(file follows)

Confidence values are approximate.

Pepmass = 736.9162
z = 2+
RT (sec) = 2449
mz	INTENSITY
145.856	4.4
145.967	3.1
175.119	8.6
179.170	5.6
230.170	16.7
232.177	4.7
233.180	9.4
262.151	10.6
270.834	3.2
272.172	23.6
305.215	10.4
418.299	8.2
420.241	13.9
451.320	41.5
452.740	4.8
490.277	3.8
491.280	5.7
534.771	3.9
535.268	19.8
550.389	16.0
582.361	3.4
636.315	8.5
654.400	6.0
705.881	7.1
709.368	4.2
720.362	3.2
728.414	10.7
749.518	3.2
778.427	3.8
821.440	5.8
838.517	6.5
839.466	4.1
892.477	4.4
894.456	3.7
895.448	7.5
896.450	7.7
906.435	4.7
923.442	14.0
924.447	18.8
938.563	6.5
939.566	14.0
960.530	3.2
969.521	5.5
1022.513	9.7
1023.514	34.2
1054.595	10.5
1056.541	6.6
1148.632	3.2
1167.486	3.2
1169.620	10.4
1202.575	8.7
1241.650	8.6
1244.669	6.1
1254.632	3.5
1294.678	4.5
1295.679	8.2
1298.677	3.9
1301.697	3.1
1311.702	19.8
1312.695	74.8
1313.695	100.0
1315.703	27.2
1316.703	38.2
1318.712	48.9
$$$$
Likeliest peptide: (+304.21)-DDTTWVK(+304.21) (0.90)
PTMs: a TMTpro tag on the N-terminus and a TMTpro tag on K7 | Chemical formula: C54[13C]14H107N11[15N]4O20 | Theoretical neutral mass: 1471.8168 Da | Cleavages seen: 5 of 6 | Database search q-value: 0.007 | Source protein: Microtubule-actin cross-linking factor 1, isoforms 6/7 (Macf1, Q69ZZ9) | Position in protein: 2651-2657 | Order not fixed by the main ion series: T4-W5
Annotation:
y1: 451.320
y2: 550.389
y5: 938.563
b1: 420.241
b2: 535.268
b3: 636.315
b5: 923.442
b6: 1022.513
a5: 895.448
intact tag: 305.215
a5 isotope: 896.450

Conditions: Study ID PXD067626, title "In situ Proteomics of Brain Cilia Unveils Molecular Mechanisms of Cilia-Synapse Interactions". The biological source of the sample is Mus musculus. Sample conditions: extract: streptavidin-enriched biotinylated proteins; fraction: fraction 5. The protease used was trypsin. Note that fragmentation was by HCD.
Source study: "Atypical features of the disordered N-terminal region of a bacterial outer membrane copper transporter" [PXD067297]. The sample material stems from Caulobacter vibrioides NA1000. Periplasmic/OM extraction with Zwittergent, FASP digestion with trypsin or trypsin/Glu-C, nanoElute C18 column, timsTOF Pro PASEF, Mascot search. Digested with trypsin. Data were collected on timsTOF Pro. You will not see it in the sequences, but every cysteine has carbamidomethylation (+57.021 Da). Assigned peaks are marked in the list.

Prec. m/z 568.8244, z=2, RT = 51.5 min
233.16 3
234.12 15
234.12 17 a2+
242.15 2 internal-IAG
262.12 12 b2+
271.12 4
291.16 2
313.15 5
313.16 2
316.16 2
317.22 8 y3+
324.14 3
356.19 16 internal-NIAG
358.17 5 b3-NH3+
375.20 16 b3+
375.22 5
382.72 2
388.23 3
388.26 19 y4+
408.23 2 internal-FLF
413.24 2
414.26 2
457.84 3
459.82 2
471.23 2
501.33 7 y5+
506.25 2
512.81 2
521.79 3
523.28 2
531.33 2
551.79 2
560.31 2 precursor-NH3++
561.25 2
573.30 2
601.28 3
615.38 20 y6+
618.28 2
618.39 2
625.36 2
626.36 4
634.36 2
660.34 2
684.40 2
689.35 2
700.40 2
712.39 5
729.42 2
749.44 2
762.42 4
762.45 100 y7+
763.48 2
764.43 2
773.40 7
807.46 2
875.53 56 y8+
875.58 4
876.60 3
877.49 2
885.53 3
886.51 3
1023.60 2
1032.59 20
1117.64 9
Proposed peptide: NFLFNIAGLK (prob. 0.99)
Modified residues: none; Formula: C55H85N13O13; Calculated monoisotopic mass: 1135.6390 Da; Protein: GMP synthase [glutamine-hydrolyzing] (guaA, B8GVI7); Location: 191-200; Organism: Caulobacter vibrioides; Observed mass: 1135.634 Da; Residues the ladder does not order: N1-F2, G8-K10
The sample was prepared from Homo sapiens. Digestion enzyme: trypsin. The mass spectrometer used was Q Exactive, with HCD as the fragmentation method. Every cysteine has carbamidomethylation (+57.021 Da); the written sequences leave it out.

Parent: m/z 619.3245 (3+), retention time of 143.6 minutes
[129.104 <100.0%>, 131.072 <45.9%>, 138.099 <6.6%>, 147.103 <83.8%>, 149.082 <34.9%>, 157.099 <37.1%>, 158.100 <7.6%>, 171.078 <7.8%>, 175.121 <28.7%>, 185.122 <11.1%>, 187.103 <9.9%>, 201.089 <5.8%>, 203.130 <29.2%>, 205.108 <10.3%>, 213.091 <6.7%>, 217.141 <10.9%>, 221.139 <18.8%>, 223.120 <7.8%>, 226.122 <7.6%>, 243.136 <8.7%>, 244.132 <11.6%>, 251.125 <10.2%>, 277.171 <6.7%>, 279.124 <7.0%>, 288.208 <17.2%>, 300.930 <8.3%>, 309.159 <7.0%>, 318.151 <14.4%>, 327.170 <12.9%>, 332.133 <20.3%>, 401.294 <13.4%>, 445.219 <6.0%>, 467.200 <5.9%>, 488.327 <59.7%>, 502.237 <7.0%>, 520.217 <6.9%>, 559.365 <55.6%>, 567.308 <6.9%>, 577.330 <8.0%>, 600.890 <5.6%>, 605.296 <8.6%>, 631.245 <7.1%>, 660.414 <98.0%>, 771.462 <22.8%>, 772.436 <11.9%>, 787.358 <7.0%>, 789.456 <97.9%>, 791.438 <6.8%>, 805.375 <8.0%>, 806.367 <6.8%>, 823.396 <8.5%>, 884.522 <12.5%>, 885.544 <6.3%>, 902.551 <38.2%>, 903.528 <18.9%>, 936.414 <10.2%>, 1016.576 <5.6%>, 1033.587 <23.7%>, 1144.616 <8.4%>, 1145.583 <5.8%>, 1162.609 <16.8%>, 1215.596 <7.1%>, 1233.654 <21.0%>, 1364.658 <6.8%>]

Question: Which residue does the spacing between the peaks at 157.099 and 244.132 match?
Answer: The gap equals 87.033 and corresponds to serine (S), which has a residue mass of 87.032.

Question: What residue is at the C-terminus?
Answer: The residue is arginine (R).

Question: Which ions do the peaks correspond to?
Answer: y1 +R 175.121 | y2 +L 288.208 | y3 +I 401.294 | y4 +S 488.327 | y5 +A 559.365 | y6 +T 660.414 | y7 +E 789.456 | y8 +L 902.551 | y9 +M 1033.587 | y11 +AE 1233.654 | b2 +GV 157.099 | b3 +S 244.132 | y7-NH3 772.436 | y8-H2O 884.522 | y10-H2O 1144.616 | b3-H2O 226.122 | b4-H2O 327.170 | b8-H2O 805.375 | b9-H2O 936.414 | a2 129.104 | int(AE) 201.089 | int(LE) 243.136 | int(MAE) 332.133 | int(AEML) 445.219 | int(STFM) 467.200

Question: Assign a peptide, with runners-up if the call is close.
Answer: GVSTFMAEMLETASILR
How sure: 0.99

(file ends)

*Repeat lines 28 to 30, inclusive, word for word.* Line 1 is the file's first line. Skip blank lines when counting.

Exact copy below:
654.400	6.0
705.881	7.1
709.368	4.2